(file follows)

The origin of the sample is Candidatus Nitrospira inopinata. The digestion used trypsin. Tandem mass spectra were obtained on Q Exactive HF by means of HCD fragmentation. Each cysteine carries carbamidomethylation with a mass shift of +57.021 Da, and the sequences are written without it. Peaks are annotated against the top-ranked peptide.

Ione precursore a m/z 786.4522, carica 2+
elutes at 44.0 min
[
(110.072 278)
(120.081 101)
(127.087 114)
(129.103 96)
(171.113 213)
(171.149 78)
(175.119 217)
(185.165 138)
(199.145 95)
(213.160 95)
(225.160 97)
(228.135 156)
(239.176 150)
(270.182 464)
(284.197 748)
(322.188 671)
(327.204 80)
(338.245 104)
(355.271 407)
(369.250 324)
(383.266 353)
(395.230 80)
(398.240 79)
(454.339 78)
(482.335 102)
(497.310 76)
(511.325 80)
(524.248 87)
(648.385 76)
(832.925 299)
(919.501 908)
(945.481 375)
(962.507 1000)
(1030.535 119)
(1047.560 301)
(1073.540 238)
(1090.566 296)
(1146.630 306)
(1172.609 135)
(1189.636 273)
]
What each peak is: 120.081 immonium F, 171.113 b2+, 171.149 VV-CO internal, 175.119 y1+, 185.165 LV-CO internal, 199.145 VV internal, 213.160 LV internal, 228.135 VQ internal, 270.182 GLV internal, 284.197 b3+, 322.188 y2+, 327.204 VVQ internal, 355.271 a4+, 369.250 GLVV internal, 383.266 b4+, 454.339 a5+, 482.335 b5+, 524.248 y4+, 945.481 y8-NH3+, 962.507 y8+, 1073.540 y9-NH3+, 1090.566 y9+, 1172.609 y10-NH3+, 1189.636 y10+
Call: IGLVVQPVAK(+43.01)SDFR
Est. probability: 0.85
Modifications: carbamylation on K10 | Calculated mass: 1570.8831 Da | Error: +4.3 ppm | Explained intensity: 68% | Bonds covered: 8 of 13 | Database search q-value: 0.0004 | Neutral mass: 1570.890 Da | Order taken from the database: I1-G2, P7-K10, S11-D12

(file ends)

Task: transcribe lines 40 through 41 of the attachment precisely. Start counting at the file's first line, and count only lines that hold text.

(1073.540 238)
(1090.566 296)